URBAN MYTH


As the Peak Way starts and finishes in Stockport, you’d be forgiven for thinking that part of the it would be urban walking. But in fact, it’s the exact opposite. Once you set off from the lovely Woodbank Park on the 155 mile long-distance walk, you’ll immediately find yourself in beautiful countryside. And this continues all the way to Hayfield – you’re first destination. In fact, this is a very picturesque route for your first day of the walk.


A glimpse of the past


So arguably, the only sign of urbanisation is the glimpse of Pear Mill water tower and chimney which come into view as you look back towards Stockport. This was an Edwardian mill built by the River Goyt in 1912, was one of the last cotton-spinning mills to be built, commencing production in 1913.


And, as you return to Stockport on your last day, you’ll also feel that you’re miles away from the town.


Colours of the seasons


Depending on the time of year that you walk it, you’ll enjoy nature’s seasonal displays. In spring, the woodland alongside the River Goyt has masses of bluebells and the white flowers of the wild garlic (and of course the unmistakeable aroma of garlic). In summer, the sun streams through the green leaves on the different varieties of trees which creates shadows that dance around on the path whilst the ripples on the river are highlighted by the sunlight. Then in autumn, the full range of browns, from light beige to golden, provide an amazing display.



Amazing heritage features


On the first day, you'll also see lots of amazing heritage features too. The first of these is the historic Goyt Hall Farm (dating back to around 1520).








A short distance further on is Chadkirk Chapel which is a restored 18th Century chapel which has an association through legend with the 7th century missionary St Chad. The Chapel’s quiet beauty was enhanced in 1995 by extensive restoration. This included the installation of a specially commissioned life-size statue of St Chad near the altar. It also included the colourful carved wooden panels depicting scenes from the life of the Saint.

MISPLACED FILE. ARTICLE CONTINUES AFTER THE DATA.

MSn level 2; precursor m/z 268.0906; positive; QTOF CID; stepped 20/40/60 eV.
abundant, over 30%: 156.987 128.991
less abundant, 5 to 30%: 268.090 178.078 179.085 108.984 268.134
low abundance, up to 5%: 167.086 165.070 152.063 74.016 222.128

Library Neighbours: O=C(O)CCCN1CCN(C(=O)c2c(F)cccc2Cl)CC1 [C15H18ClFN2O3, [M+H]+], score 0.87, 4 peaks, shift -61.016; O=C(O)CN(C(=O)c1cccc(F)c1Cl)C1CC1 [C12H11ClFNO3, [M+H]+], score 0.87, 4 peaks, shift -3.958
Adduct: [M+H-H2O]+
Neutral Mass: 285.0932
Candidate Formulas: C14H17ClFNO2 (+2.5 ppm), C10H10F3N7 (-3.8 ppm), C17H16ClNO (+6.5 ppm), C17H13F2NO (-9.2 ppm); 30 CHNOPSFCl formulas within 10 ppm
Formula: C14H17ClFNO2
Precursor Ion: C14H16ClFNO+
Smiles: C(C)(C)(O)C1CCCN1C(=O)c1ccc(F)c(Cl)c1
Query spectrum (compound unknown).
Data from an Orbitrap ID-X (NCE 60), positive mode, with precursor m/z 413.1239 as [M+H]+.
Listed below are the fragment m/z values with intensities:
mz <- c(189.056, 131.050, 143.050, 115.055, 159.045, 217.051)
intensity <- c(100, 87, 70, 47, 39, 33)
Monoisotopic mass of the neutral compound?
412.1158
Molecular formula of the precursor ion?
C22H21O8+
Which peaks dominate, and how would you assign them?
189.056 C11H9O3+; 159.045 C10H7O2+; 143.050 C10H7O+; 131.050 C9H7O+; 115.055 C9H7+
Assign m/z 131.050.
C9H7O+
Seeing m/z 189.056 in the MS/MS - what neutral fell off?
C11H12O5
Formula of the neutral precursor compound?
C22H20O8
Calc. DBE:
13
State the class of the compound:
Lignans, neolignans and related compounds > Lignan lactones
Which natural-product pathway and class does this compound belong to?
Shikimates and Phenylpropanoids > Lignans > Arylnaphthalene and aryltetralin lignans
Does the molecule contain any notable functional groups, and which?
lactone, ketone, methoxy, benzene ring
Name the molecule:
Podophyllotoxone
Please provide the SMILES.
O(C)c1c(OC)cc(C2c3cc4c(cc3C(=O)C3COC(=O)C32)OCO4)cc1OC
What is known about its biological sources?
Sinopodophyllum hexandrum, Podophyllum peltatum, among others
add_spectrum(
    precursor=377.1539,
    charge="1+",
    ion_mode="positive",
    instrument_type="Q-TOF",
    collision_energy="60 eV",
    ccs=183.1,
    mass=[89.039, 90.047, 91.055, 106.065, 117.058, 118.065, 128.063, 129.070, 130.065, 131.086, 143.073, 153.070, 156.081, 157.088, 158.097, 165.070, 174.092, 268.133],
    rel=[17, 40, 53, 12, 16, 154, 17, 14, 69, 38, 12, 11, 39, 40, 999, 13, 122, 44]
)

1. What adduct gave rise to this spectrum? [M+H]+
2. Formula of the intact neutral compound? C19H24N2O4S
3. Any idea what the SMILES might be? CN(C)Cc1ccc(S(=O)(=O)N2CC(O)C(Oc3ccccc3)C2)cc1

Just past here you’ll join Peak Forest Canal which runs for 15 miles between Ashton-under-Lyne, east of Manchester, and Whaley Bridge, Derbyshire. It was authorised by Act of Parliament in 1794 and its purpose was to provide an outlet for the vast limestone deposits around Dove Holes near Buxton. You will soon reach Hyde Bank Tunnel which is 308 yards long and it has no towpath but boats can pass inside it. Boats were propelled through it by 'legging'. If a boat was being operated single-handedly, then the boatman would lie on his back on top of the cabin and 'walk' along the tunnel roof. If two crew members were available, they would place a plank across the boat, lie on that, back-to-back, and then they would 'walk' along the tunnel sides. Meanwhile, the horse found its own way over the top of the tunnel, a distance of about a half mile.



In less than a mile, you will cross Marple Aqueduct. Opened in 1800, it was built to carry the lower level of the Peak Forest Canal across the River Goyt and is the highest canal aqueduct in England at 309 feet long and 100 feet high. Due to lack of maintenance and repair in the decades following its construction, part of it collapsed in 1961 because of frost damage but was restored and re-opened in 1974. The adjacent Marple Viaduct was built by the MS&LR in 1863, to carry the Marple, New Mills and Hayfield Railway that serves Marple Station.


Into Torrs Riverside Park


Then, on approaching New Mills you’ll cross the 160-metre-long Millennium Walkway which enabled the Torrs Gorge to be passable for walkers and provides a route through the previously impassable gritstone gorge at Torrs.



The Torrs, where the Rivers Sett and Goyt come together is where their power was harnessed for over 200 years by mills. The area has mill ruins, weirs, cobbled tracks and archways of bridges towering dramatically overhead and it is well worth spending some time to look around and read the information boards and plaques which tell you about the industrial history, the wildlife and the Hydro Scheme.


Beautiful countryside


So, this first stage of the route is packed with interest, but is also in lovely countryside. As you walk down the track to Goyt Hall Farm and beyond, you’ll be surrounded by fields inhabited by horses. Then you’ll enjoy walking along the canal towpaths with wildlife for company, and of course, the colourful narrowboats. Next, you’ll walk the path alongside the River Goyt into the Torrs Riverside Park and finally down the Sett Valley Trail, the route of a former railway.


So near, yet so far away

So, what about the last stage – the one that brings you back to Stockport? Well on your final approach you’ll follow the River Goyt once again and into the woodland alongside the river. And this is where you’ll see those wonderful colours I mentioned, depending on the month in which you arrive. You find it difficult to believe that you’re so near to Stockport.


So that’s it – no urban walking. Not unless you make a slight detour for refreshments in Marple or new Mills.